Michael Costigan (writer)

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Dr Michael Costigan
Michael portrait.jpg
Preston, Melbourne, Victoria
Alma materSt Patrick's College, East Melbourne
GenreLiterature, Social Justice
Notable worksDoctoral Thesis in Civil and Canon Law
SpouseMargaret Costigan (nee Collis)
ChildrenSiobhán, Sascha, Mairéad (dec.)

Michael Eugene Costigan (born 1931 in Melbourne) is an Australian Roman Catholic writer, editor, former priest, senior public servant and social justice advocate.[1][2] Michael Costigan was a priest reporter at the Second Vatican Council (1962–65), in his role as a priest-journalist editing the Melbourne weekly Catholic newspaper, The Advocate. Costigan was the first Director of the Literature Board of the Australia Council for the Arts, a position he held from 1973 to 1983. After a time as Secretary of the Ethnic Affairs Commission of New South Wales he became Executive Secretary of the Australian Catholic Bishops' Committee for Justice, Development & Peace.[3][4][5]: no.33 2012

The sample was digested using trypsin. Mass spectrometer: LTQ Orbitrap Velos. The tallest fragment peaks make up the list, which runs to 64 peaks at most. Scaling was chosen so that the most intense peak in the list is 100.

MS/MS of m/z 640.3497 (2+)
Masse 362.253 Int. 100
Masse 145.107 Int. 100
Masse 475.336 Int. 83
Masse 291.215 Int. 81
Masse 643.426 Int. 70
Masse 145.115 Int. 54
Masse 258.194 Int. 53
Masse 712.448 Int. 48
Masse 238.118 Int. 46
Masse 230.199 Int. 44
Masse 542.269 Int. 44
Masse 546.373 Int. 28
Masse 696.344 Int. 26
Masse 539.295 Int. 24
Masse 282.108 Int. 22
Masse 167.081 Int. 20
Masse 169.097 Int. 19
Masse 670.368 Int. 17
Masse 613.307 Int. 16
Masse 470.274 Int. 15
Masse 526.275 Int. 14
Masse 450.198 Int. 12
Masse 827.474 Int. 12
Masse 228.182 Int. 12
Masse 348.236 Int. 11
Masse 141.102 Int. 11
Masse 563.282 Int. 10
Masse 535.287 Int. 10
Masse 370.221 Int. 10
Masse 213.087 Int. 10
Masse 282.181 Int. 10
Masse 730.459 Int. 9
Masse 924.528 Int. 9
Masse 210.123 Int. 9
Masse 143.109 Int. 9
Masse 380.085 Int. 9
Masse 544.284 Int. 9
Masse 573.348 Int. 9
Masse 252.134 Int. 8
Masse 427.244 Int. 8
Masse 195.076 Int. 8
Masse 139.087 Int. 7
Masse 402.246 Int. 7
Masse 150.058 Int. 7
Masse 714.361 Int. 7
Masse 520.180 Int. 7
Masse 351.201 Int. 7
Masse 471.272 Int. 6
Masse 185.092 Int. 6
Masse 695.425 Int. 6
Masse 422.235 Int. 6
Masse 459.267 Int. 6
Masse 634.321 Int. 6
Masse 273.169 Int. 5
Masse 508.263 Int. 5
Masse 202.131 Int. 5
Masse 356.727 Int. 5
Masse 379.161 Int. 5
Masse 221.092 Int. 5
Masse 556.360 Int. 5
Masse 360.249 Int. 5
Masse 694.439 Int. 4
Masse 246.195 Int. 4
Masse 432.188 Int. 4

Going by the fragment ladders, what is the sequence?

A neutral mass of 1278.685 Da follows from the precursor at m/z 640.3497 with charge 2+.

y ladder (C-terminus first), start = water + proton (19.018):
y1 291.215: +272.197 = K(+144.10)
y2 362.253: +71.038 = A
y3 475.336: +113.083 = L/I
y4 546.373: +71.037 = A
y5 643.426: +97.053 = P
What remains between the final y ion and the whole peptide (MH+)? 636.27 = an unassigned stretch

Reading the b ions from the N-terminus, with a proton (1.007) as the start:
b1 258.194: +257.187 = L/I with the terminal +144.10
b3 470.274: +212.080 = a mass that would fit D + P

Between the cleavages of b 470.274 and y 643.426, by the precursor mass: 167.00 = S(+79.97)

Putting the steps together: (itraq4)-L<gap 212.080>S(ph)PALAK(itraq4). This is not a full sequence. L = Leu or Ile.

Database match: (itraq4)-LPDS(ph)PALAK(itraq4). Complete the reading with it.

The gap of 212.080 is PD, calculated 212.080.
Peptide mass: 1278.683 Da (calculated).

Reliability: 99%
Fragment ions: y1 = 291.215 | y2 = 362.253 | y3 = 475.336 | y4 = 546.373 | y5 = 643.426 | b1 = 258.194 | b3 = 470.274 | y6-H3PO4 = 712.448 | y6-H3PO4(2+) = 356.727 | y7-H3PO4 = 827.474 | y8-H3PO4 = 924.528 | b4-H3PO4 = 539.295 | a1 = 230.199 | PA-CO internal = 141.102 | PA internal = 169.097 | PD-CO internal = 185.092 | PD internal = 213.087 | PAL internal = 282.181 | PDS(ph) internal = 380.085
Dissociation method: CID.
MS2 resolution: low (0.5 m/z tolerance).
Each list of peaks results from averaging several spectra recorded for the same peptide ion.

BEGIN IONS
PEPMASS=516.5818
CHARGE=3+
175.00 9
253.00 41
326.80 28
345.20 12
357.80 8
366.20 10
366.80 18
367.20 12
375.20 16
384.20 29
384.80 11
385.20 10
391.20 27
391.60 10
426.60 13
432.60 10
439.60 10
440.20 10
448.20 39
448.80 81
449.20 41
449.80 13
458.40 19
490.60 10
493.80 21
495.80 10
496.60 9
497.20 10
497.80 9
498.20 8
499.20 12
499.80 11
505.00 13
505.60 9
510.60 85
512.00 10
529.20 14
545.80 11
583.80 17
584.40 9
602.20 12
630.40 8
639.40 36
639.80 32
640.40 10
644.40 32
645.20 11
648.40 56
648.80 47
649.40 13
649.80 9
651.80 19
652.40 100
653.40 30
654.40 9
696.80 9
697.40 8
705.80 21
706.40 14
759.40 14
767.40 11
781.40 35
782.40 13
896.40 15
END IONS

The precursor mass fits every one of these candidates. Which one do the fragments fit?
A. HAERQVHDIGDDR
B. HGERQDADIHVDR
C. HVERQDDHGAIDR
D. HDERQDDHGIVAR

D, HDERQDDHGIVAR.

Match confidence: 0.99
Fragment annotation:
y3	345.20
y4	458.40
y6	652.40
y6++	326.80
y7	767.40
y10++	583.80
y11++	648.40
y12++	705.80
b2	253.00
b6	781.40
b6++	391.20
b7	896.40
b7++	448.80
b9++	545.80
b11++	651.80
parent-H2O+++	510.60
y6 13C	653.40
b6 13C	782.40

Early years[edit]

Michael Costigan, the twin brother of Royal Commissioner Frank Costigan, and older brother of Lord Mayor of Melbourne, Peter Costigan, was born in Preston, Melbourne into a devout Catholic family. He was the third of eight children. He was educated by the Good Samaritan Sisters in Preston (1936–41).[6] He attended St Patrick's College, East Melbourne,[7] a school run by the Jesuits who required their students to reach a high standard of learning. In his Matriculation year he was Dux of the School and the winner of two Exhibitions awarded to Victorian matriculants. As a young Catholic he was involved in the YCW (the Young Christian Workers) and in the post-war revival of the Campion Society, an organisation of lay Catholic activists.[6]